In February, the Government of Canada launched public consultations to seek the views of Canadians on the possible modernization of the Canada-Ukraine Free Trade Agreement (CUFTA). The focus of these consultations is to seek feedback on new areas that could be included in a modernized CUFTA, such as chapters on trade in services, trade and gender, investment, and SMEs, as well as potential updates to existing chapters in order to bring the Agreement up-to-date with Canada’s most recent agreements. WIT-Toronto was invited to make a submission, which was completed in March by Maria Marchyshyn, Advisor to the Board, and Susan Baka, VP International, on behalf of OWIT-Toronto.
The CUFTA entered into force for Canada on August 1, 2017, eliminating duties on 99.9% of goods imports from Ukraine, and 86.8% of Canadian goods exports to Ukraine. Bilateral merchandise trade has remained strong since entry into force, totalling $346 million in 2018.
The CUFTA contains a review clause, in which Canada and Ukraine agreed to review the Agreement within two years of entry into force, with a view to adding additional provisions that were not in the original Agreement, including investment and services. In July 2019, Prime Minister Justin Trudeau and Ukrainian President Volodymyr Zelenskyy publicly announced their agreement to expand the CUFTA.
As part of its Trade Diversification Strategy, Canada has advanced an inclusive approach to trade in its recent free trade agreements – through the inclusion of provisions regarding labour, gender, the environment, Indigenous peoples, and small and medium-sized enterprises (SMEs). The potential modernization of CUFTA presents an opportunity to add, or improve trade provisions within the existing CUFTA to help ensure that a broad range of stakeholders are able to benefit from the Agreement. Previous modernization negotiations such as the Canada-Chile Free Trade Agreement (CCFTA), and the modernized Canada-Israel Free Trade Agreement (CIFTA) are examples where Canada has successfully sought the addition of inclusive provisions, including those on SMEs and on Trade and Gender.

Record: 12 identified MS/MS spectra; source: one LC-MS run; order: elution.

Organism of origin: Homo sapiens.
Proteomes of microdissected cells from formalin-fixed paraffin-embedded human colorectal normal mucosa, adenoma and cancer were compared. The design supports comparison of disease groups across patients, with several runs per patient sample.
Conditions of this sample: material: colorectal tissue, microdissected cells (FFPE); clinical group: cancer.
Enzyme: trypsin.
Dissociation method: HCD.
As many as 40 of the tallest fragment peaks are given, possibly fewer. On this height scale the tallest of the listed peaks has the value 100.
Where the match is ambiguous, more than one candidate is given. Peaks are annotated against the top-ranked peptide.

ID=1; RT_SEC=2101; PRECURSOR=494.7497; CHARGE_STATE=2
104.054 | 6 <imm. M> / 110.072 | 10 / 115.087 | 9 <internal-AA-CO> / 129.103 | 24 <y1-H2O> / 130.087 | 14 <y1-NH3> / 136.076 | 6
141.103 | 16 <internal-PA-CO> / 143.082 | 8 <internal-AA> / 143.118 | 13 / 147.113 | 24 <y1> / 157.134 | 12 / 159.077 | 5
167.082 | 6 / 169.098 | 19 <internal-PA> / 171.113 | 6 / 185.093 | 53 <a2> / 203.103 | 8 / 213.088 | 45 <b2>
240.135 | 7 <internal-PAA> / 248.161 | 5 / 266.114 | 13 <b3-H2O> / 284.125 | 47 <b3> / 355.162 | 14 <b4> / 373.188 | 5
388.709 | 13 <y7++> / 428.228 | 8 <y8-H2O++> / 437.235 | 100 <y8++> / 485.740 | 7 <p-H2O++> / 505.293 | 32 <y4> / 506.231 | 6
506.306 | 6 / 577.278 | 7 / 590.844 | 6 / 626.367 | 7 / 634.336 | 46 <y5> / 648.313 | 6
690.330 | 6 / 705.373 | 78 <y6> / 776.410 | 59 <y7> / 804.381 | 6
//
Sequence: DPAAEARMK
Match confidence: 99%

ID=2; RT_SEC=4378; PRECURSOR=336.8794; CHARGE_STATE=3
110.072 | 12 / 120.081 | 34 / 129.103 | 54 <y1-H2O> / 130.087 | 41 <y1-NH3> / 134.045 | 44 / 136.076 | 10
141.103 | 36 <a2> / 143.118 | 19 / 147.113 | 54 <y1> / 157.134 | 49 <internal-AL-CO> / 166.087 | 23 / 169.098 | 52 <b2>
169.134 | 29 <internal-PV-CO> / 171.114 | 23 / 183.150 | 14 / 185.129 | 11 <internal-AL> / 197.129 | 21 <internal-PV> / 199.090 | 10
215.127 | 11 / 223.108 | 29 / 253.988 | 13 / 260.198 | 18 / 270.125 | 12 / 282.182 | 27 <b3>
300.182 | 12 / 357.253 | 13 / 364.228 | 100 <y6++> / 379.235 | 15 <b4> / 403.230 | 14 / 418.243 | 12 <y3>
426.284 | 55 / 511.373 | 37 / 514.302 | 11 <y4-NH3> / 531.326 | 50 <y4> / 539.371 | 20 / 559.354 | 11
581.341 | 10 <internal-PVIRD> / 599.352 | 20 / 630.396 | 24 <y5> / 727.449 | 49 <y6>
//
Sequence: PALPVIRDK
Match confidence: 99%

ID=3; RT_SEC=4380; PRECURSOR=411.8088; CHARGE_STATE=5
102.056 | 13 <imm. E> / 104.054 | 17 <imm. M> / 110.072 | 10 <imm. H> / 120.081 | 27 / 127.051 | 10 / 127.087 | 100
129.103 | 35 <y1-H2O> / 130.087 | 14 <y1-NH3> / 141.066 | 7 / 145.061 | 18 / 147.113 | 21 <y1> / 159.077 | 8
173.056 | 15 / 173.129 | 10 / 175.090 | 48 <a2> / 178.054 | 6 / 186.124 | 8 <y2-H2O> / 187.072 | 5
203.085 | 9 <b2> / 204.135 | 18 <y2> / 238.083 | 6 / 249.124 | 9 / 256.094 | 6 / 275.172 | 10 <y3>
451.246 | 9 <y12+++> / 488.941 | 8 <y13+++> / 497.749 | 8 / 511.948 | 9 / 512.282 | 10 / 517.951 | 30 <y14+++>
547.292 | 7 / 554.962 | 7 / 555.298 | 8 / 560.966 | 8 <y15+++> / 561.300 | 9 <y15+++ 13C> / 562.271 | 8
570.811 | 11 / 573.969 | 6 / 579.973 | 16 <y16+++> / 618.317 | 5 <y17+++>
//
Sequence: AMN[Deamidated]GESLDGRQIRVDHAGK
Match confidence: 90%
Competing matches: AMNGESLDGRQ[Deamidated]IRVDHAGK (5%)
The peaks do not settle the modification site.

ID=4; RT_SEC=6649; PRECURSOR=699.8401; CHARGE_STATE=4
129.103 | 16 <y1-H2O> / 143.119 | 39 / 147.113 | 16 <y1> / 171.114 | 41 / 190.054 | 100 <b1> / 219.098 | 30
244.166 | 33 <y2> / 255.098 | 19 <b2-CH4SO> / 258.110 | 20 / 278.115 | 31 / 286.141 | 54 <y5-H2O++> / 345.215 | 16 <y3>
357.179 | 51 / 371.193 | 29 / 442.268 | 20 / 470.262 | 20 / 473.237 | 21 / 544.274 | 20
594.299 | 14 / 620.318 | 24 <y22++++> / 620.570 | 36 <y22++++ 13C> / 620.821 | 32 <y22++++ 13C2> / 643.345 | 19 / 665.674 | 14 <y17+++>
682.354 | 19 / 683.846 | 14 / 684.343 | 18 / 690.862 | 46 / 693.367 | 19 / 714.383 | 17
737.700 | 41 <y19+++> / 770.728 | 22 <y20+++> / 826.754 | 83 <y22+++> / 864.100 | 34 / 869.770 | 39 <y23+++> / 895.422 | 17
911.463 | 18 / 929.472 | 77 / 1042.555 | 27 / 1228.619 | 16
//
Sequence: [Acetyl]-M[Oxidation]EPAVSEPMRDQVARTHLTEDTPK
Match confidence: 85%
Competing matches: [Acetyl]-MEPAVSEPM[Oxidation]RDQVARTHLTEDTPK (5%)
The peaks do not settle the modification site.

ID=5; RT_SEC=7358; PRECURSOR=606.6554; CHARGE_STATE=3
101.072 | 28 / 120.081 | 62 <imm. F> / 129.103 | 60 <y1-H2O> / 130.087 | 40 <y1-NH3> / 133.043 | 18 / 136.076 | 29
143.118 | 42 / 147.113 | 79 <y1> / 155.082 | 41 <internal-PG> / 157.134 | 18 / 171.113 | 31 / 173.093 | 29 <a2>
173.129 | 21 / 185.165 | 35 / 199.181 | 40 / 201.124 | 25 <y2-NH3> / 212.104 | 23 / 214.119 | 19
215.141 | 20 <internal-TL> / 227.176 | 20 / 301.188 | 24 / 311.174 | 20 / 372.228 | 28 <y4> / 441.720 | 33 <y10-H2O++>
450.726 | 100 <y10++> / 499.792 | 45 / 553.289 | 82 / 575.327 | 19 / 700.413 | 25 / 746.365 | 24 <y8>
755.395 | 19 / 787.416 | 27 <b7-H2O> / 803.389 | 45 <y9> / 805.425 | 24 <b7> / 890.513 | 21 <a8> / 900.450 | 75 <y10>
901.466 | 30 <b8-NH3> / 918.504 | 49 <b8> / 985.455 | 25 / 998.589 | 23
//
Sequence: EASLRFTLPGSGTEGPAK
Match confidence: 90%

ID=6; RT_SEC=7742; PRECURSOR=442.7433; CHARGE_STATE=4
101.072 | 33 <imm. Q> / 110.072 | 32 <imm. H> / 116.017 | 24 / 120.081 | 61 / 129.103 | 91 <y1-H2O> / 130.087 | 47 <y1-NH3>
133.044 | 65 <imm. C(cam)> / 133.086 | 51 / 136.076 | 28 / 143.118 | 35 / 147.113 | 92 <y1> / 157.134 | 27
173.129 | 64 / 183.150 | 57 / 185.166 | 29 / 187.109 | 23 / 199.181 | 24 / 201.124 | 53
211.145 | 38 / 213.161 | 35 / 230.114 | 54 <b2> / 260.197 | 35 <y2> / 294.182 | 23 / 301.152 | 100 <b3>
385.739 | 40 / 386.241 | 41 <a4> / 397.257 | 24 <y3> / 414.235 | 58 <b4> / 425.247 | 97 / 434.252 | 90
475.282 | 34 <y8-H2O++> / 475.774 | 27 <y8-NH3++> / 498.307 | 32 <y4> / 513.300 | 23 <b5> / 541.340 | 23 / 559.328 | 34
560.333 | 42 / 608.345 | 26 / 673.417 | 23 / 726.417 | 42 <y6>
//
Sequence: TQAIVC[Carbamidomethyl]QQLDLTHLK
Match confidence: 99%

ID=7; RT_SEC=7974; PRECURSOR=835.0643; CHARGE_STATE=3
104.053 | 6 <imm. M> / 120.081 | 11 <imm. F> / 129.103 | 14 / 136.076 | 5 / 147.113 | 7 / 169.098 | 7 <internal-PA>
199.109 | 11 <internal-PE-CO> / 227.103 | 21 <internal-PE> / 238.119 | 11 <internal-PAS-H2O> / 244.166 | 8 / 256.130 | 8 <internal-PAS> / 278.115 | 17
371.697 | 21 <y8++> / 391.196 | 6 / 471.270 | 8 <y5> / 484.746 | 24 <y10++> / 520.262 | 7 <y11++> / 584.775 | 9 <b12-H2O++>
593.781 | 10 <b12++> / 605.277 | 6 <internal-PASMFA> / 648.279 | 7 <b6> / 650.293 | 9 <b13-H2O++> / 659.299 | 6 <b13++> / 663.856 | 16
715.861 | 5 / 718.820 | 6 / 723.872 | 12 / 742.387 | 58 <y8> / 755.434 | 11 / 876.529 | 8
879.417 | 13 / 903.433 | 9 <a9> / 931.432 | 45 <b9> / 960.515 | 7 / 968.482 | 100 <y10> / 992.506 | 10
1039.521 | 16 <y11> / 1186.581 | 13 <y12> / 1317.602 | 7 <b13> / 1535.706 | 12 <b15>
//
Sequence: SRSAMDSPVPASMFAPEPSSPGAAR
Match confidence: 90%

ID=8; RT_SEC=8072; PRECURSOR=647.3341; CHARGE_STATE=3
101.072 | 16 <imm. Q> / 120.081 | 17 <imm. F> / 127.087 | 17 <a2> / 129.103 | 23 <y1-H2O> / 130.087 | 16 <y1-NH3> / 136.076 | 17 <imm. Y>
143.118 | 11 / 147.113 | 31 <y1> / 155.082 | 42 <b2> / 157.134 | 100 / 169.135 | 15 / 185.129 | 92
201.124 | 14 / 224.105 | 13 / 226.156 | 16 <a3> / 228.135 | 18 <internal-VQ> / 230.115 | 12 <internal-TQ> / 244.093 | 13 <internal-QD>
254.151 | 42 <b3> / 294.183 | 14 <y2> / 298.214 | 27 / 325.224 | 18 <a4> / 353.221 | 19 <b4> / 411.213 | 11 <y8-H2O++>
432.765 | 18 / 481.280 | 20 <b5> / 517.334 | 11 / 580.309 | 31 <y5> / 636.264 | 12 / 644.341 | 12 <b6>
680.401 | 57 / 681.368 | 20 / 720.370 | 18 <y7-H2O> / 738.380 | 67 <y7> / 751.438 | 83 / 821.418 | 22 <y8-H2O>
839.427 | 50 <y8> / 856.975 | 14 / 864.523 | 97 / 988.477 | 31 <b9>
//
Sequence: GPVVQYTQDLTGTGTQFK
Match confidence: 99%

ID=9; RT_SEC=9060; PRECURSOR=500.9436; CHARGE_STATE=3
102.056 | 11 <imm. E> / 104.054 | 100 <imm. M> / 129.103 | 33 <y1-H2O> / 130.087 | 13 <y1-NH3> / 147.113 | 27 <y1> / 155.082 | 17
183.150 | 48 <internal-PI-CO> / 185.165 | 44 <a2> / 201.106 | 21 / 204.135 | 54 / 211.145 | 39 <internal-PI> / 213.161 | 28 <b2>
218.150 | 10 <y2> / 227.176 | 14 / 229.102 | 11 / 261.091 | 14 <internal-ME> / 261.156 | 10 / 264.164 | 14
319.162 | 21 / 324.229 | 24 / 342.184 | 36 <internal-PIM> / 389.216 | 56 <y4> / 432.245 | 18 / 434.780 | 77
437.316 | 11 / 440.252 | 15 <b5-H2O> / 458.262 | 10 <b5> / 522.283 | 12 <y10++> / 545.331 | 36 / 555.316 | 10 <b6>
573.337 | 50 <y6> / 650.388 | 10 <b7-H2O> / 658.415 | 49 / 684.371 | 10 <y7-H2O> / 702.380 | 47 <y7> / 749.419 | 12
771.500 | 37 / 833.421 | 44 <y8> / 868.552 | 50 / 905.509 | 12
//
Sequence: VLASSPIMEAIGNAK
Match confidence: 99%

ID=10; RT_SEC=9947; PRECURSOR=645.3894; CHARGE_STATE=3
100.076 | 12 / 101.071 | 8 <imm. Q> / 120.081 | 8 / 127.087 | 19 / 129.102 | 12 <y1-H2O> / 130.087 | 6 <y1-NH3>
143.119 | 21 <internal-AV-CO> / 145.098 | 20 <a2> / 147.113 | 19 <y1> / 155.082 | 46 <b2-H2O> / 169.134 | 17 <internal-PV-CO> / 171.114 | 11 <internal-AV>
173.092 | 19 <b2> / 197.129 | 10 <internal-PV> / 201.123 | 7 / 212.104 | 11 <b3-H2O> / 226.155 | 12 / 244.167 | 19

Canada is committed to pursuing an inclusive approach to trade in recognition that trade policies and agreements need to respond and contribute more meaningfully to broader economic, social and environmental policy priorities. This means seeking trade policies that are responsible, transparent and inclusive.